Friday, January 19, 2018

Charm Square stash

Three Christmases ago I cut up nearly all my charm squares and made nine-patches from them.

I'm making these blocks with them; 2½" HSTs turn them on point, it's a real stashbuster.
It was a lot of fun, and I remember thinking, Oh good, that's got them out of the stash!  Like it was a virtue or something.

Then two Christmases ago I mourned the loss of my charm pack stash, so I ordered about 10 from The Fat Quarter shop when they were on special.  My stash was restored.

Last Christmas I did the same again.
The trouble is, I hadn't used any from the year before, so now I have quite the pile.
I'm not sorry about this at all.  I've used so much fabric over the past few years that I need to buy certain things to fill in the gaps.  I have very few shirtings with white backgrounds, and almost none with blue prints on them.  I've nibbled away at my yardage, so I don't have any decent amounts left of good background prints.  So much of what I order online turns out to have a yellow cast, or a mottled background (HATE the mottle!), and I end up disappointed.  The charm packs allow me to see the fabric in real life, and decide what I should and shouldn't buy.

I prefer white backgrounds, or a very light stone colour, not yellowish.  It changes the whole look of the block, makes it too warm and cosy for me.  Of course everyone else in the patchwork world must love it, because that's mostly what's available.  When I find a shirting I like, I buy yardage now, it's so hard to get.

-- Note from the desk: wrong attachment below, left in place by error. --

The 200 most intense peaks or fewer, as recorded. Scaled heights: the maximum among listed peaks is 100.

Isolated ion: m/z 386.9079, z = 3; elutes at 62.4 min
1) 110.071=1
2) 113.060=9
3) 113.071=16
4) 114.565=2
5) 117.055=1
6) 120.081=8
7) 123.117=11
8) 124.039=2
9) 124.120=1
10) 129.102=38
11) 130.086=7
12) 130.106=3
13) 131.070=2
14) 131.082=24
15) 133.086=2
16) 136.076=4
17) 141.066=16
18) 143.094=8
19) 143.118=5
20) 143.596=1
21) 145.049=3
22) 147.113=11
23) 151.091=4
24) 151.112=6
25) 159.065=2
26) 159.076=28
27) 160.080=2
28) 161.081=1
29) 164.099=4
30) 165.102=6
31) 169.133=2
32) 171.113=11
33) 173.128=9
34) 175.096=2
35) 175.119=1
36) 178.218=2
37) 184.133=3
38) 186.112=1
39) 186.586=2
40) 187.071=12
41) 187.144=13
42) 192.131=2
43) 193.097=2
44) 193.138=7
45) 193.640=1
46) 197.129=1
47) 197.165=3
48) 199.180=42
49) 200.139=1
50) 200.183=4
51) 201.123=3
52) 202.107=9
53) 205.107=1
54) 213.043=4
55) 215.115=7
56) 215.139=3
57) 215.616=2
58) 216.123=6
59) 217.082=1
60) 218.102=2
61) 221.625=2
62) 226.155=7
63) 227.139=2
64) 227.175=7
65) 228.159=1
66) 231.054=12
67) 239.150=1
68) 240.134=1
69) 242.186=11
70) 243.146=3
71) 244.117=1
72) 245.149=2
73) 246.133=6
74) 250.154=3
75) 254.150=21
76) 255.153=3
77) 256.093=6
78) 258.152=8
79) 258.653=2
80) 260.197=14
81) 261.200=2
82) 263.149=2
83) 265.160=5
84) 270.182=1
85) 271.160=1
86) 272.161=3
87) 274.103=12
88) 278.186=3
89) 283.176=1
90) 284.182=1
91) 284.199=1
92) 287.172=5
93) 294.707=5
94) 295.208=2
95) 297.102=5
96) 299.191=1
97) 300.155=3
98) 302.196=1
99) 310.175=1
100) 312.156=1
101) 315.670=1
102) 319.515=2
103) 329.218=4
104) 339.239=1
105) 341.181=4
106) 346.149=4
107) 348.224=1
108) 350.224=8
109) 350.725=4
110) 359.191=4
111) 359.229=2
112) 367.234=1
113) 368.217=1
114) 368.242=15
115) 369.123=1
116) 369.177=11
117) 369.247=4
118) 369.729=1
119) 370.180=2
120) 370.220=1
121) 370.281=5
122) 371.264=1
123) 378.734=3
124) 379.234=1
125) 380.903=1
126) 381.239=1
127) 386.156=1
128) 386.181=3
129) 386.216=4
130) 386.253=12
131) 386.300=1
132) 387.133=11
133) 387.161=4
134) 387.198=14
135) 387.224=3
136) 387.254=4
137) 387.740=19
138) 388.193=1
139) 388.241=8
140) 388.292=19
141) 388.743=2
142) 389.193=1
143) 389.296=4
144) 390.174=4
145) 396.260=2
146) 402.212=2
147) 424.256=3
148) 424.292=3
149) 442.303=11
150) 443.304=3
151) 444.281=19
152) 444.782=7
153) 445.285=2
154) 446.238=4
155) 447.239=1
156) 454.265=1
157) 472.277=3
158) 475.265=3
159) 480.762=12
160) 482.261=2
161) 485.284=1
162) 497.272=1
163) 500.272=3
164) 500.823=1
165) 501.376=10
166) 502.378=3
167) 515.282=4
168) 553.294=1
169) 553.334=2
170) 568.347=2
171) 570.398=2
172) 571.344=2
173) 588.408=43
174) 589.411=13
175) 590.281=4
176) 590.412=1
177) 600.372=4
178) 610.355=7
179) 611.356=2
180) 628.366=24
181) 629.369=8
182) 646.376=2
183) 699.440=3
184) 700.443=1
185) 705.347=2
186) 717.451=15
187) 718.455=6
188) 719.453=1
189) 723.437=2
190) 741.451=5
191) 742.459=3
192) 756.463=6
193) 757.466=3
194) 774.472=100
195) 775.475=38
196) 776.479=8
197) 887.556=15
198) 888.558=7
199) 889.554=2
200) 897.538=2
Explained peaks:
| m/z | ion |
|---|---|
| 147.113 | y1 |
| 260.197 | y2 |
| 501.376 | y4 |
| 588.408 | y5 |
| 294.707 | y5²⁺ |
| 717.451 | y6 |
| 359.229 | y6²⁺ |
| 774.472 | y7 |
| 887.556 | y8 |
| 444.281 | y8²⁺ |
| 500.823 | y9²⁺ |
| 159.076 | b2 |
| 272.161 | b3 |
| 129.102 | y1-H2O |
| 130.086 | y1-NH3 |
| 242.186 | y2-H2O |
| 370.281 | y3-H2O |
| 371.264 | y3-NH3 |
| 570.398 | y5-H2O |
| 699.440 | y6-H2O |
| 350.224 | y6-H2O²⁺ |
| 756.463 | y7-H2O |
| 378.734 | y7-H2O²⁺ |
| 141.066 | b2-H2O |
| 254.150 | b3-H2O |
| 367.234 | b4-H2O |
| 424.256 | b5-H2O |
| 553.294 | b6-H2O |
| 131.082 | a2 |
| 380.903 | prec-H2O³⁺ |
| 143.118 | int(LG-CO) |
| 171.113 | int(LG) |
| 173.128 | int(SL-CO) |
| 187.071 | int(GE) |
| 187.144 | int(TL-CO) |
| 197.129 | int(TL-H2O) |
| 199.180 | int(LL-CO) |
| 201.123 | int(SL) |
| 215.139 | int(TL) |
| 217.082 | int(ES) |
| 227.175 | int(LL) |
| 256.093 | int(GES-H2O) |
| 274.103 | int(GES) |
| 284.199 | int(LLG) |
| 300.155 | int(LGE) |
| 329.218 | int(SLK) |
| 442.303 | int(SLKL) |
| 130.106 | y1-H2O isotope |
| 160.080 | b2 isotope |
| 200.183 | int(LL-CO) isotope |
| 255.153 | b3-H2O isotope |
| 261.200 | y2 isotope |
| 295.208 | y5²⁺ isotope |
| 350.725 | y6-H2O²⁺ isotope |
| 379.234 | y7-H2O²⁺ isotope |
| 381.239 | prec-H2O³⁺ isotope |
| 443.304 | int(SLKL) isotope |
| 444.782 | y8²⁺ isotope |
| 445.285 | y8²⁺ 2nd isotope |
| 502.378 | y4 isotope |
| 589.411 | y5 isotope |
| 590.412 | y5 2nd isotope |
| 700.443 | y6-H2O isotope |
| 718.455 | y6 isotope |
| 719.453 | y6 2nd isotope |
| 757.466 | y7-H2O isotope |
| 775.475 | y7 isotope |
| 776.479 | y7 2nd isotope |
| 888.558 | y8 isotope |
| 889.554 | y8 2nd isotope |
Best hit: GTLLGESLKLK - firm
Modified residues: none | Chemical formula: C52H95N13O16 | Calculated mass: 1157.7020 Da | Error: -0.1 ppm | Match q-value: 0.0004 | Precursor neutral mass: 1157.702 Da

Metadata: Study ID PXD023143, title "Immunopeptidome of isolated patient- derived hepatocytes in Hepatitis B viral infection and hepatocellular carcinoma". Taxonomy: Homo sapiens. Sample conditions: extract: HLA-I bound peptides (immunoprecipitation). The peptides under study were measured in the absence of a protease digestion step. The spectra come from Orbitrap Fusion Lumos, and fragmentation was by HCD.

My stack of charm packs is waiting for me to go through them with an eye to ordering some new pieces.  And when I've done that, I can start thinking of another project to use a few of them up.


Sunday, January 14, 2018

Pretty Tumblers

One of our customers asked for a Queen Size quilt in summery colours of blue, pink and green.  It has to measure around 95 x 80, which is large but not daunting.  I immediately thought of one of my UFOs, a tumbler quilt of my pretty fabrics.  Unfortunately I'd included a lot of brown in the bit I'd already made, so it was back to the cutting table to amass a lot of clear pretty shapes.

I seemed to cut for days, and then spent ages at the design wall, arranging pieces exactly so.  It's so much fun to work with these fabrics, I'm really enjoying it, and it puts me in a good mood.
It's so annoying though, when I agonize over each piece and get it all juuuuust right, and then I go and sew things out of order.  I added a row to the top of another one instead below it.  Really?  But I didn't unpick it because it looked fine, and I just had to spend a bit of extra time blending the new arrangement.